Strangely different from California markets, hardly anyone we asked wanted to sample any of the products. Not considering shyness an Australian trait by any means, we wondered why so many people wouldn’t budge when offered something for free. Totally opposite from Americans, vendors with samples always have long lines of people although that doesn’t necessarily add up to more sales. More than a few times, stodgy old women came by asking questions we couldn’t answer about how we made the product and then after tasting it complained how it’s not made properly. Encountering lots of different visitors from most of the world, we did manage to sell what we considered a decent amount of product but Ann disagreed and told us it was an average week both weekends we worked. Seemingly a huge amount of work if that was an “average take”, we decided not opening a small business as part of our early retirement was probably one of the better decisions we’ve made. But as I’ve alluded to before, our careers in cubicles were physically easy compared to manual labor and we both learned a lot about how hard much of the world works for less money than we’d want to make.
Probably my favorite part of the workaway assignment, I always enjoy interacting with people from all over the world so the day whizzed by. Most people were friendly although not as engaging as the urban city dwellers we saw in Melbourne. As the strangest character of the day, a beatnik looking hippieish guy came to stall asking us if we “needed coin“. Having no idea what that meant we simply said no and then one of our stall neighbors said he approached them also and they sent him away. Known as “bogans“, Australia has a large contingent of what’s usually known as “white trash” in the USA albeit generally less violent and even in a nation sporting a $17 an hour Federal minimum wage, there’s inevitably some people who choose to be useless and contribute little to society. Fortunately, we saw very few of them and San Francisco’s homelessness far outweighs most social problems faced in Tasmania. (well, not during Super Bowl Week when there’s obviously no homeless people).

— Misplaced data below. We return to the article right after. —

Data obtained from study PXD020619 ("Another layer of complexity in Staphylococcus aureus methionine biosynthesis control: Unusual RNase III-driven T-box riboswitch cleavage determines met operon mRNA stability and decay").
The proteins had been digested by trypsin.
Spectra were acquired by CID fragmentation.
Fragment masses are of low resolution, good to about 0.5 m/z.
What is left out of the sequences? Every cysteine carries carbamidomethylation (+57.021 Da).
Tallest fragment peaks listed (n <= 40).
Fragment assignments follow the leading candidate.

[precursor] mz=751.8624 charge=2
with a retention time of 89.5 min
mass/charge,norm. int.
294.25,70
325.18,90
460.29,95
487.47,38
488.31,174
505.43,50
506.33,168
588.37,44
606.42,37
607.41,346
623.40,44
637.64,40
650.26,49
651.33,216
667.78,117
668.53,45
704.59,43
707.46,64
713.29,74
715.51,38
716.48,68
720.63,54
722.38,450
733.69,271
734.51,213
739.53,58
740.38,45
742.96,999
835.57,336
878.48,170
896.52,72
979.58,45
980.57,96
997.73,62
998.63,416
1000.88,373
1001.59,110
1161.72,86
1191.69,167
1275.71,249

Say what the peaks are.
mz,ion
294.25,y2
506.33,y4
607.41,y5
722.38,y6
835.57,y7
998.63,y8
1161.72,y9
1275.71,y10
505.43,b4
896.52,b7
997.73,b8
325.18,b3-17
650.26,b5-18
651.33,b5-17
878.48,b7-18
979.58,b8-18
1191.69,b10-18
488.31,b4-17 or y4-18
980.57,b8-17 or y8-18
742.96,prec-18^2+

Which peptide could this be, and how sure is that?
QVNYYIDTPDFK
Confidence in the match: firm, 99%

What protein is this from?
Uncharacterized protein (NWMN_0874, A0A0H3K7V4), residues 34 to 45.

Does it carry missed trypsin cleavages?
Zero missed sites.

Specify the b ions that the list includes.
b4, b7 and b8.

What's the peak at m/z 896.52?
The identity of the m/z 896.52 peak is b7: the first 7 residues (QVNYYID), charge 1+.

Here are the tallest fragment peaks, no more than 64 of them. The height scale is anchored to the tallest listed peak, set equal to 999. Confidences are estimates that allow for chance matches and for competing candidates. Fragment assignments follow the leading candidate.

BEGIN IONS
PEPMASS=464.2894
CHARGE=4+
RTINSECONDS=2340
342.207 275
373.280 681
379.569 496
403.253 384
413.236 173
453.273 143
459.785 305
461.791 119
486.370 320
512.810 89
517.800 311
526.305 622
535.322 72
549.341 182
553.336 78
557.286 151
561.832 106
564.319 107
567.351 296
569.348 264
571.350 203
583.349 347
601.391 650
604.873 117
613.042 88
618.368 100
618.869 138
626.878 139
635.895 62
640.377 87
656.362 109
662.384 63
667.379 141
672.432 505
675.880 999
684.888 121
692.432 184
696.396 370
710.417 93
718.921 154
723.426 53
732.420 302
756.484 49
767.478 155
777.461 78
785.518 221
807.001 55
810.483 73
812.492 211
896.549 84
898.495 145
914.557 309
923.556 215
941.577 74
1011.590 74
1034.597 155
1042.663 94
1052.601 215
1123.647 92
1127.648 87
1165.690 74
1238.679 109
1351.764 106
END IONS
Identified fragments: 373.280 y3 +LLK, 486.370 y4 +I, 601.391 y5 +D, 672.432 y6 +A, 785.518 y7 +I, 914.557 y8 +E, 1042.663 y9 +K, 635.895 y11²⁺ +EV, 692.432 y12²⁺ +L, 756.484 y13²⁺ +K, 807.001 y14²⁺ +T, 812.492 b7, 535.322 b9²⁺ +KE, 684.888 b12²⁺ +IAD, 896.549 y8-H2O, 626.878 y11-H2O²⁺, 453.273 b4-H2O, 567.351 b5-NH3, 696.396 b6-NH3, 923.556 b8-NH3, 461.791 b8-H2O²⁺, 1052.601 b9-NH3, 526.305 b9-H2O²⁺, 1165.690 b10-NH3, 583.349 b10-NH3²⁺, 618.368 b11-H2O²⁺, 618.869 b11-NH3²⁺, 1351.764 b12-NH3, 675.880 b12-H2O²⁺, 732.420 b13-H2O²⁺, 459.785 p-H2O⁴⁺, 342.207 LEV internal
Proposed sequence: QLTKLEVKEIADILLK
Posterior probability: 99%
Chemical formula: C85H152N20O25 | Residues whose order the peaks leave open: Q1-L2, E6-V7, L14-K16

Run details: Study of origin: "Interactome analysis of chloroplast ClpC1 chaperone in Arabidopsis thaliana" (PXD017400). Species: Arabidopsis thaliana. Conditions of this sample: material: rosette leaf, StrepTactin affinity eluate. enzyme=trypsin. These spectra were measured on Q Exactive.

Before we knew it the “trading day” came to an end and we began taking the samples down at 2 PM and placing them all in a small bucket of water used to wash (and re-wash) everything. Naturally, as soon as we took the samples away a bunch of people disappointed that the cheese stall was long closed decided they’d get something out of the stop and we had to open new jars for them. As expected, hardly any of them bought anything and it reminded me of my humbling three-week career at a gourmet supermarket in Calgary when I couldn’t find work. Someone always comes to the door as you’re closing and management never knows how to say “sorry, we’re closed”. Eventually, the crowds faded and we set out taking apart everything. Slightly easier than setting up, the hardest part is driving the van down the alley without mowing down any oblivious patrons who refuse to move no matter how many times you blow the horn.
Overall, learning how to set up and sell locally made products at a local farmer’s market seems like one of the more interesting assignments you can find on the Workaway site and we both think it was an excellent experience that we’d highly recommend. Planning our next trip, we’re heading to an eco-lodge in Myanmar in April to help staff with daily chores like gardening (yuk), housecleaning (not so yukky) and whatever else needs doing. Unlike Ann, the proprietor expects volunteers to work every day they’re at the hotel in exchange for three meals and an air-conditioned budget room so ten days is our limit and we plan on spending another ten days touring Kalaw and Inle Lake in the northern part of the country. Meanwhile it’s back to lazy days mostly spent at the pool in Penang and experiencing our first Chinese New Year in Asia. Stay tuned and thanks for reading.
Next: Touring Tasmania